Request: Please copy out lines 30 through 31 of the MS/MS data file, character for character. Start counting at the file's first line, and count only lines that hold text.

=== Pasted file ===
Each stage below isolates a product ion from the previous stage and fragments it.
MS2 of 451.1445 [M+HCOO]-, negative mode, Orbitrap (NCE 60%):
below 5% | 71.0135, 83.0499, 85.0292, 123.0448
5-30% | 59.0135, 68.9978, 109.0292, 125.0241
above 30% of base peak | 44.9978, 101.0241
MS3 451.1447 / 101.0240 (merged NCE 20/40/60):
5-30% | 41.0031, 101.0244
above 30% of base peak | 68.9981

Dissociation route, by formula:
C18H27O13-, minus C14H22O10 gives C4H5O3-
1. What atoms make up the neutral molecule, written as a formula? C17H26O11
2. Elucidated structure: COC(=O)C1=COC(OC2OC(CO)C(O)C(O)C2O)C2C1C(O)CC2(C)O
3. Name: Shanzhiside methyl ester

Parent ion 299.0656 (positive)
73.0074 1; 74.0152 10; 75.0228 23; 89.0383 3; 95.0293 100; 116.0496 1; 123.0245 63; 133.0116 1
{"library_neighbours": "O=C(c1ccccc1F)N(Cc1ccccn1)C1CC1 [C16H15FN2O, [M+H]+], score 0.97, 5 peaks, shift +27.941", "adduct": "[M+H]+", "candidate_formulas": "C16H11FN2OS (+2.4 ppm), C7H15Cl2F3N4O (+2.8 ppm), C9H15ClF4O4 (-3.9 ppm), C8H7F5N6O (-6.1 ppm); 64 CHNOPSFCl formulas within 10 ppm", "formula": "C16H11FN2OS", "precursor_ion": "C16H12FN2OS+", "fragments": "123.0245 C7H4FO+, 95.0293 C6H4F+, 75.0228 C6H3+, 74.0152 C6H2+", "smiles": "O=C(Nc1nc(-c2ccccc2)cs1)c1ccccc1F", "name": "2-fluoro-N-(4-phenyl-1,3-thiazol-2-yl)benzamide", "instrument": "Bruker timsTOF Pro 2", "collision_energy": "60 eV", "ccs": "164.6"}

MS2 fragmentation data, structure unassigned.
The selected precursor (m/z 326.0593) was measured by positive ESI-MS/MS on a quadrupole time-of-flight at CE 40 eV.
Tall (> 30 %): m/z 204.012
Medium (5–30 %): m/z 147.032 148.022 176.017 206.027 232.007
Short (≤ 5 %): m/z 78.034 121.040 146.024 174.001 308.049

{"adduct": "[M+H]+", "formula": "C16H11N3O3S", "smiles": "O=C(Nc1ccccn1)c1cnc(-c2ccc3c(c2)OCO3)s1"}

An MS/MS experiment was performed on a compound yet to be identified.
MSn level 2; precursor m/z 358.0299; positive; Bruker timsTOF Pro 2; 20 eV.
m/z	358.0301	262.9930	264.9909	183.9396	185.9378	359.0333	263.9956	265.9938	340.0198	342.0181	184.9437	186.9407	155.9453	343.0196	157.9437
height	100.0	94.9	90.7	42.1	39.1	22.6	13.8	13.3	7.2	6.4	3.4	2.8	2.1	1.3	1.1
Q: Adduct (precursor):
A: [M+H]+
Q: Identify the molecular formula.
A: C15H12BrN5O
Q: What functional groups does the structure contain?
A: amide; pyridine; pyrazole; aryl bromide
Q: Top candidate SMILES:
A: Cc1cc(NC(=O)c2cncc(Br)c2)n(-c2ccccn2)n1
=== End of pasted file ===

A: C15H12BrN5O
Q: What functional groups does the structure contain?